Pointy, prickly, poisonous pals on my passage to adventure
The past few weeks have been a lot of fun, partly because my damaged shoulder has been recovering but largely because my adventures have taken me to wonderful places to meet wonderful creatures.
While walking in a very special part of The Cape Peninsula we saw this remarkably docile Mole Snake. This individual was at least 1.5 metres long and although the species has a reputation for aggression, this snake was unconcerned about us being 50 cm away from it. These non-venomous snakes feed mainly on Golden Moles and are therefore excellent burrowers themselves.
Very soon after seeing the Mole Snake, I was in Namibia and one day while setting-up camp we noticed this beautiful Horned-Adder taking refuge beneath the vehicle tyre. These small venomous desert-adapted snakes often burrow so that they are concealed just beneath the sand from where they ambush their prey of lizards, small rodents and birds. There is much debate regarding the function of their “horns” but they do seem to be involved in protecting the eyes when the snake burrows.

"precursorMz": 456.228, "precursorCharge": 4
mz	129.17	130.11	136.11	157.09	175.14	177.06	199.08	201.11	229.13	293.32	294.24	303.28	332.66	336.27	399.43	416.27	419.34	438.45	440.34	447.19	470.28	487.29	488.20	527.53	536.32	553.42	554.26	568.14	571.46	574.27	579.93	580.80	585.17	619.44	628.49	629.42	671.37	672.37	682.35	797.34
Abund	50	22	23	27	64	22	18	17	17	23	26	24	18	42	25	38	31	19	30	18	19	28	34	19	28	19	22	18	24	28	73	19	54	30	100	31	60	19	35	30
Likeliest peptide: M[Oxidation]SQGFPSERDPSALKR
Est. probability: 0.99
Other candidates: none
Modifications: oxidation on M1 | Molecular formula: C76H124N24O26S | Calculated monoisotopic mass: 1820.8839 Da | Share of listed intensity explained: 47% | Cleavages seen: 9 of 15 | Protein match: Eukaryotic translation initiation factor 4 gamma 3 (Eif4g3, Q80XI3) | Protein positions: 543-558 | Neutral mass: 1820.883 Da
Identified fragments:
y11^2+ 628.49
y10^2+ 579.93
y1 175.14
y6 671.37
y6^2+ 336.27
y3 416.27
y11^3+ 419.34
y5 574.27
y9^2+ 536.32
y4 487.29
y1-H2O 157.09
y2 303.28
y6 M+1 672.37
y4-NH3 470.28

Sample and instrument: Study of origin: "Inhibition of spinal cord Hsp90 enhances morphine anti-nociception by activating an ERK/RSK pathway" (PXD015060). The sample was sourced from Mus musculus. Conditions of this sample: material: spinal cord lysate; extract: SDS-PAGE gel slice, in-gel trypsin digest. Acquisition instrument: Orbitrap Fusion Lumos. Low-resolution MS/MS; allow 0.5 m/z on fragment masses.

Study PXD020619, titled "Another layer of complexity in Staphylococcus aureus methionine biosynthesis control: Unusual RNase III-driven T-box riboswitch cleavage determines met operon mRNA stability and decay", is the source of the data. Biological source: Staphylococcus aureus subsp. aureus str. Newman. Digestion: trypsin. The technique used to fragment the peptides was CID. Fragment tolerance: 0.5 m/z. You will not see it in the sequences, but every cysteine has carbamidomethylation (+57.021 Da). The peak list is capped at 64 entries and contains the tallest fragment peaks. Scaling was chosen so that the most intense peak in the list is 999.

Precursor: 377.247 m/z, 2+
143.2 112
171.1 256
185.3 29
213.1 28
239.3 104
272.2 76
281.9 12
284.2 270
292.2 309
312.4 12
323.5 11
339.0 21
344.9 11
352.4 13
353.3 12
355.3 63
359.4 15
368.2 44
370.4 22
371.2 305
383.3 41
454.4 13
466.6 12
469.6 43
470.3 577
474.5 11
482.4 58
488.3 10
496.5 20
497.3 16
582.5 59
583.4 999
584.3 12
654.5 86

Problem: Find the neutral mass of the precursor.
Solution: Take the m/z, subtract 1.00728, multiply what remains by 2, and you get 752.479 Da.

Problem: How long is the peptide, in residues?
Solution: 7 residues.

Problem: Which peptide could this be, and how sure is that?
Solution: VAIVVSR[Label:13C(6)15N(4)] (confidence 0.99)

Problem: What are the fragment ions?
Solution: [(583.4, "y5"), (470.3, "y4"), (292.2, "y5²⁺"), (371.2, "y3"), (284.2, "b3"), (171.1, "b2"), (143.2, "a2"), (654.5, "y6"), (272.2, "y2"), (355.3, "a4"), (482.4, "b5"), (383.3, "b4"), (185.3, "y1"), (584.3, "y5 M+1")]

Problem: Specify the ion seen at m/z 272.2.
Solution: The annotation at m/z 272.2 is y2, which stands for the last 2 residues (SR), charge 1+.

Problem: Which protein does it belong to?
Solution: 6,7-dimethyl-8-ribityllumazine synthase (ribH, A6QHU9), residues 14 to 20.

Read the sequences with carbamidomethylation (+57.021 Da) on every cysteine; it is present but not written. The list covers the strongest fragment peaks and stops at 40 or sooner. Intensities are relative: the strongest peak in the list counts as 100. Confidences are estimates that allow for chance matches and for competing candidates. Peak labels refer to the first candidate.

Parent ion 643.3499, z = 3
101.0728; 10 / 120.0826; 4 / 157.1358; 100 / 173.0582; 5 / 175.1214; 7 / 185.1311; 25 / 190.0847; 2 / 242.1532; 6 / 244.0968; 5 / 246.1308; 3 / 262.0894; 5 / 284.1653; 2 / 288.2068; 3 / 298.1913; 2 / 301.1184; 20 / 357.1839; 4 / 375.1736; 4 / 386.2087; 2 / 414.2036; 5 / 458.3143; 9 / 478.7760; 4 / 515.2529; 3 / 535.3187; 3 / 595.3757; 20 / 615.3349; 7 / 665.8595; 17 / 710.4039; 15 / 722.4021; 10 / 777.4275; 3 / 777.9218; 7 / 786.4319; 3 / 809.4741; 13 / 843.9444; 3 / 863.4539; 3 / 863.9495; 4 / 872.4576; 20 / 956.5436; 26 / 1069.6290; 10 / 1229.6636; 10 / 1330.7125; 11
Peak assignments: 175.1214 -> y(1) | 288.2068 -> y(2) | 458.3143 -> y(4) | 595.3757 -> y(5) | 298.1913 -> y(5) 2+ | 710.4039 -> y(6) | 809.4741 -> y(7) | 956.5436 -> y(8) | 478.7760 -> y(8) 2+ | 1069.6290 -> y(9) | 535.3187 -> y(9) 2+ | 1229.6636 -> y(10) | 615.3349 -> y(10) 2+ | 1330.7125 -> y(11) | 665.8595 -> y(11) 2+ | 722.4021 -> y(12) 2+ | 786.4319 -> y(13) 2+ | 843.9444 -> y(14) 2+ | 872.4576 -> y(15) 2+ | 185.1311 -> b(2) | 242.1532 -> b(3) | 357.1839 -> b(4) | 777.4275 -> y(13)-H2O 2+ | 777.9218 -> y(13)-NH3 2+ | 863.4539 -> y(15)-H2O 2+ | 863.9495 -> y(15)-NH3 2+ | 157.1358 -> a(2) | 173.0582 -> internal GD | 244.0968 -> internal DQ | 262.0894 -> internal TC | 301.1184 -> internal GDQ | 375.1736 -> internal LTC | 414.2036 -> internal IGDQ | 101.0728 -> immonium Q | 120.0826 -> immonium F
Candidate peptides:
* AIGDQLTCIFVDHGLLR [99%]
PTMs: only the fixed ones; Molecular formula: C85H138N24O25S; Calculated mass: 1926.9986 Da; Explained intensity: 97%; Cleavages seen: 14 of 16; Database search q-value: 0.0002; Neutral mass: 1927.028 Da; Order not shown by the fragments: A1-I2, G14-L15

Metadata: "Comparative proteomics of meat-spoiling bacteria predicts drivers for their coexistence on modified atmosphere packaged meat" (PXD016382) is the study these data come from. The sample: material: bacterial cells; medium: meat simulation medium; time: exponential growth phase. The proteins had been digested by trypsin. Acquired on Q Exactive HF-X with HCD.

This month everything seemed docile – even this young Gemsbok who strolled to within Iphone photographing distance. His magnificent horns are used in defence as well as in territorial displays and conflicts.
But most amazing was this very docile Black Hairy Thick-tailed Scorpion (Parabuthus villosus). Although the venom of these enormous scorpions is considered to be potentially life-threatening, this one showed no signs of aggression at all. This enormous specimen was about 14 cm long (with its sting curled over its back).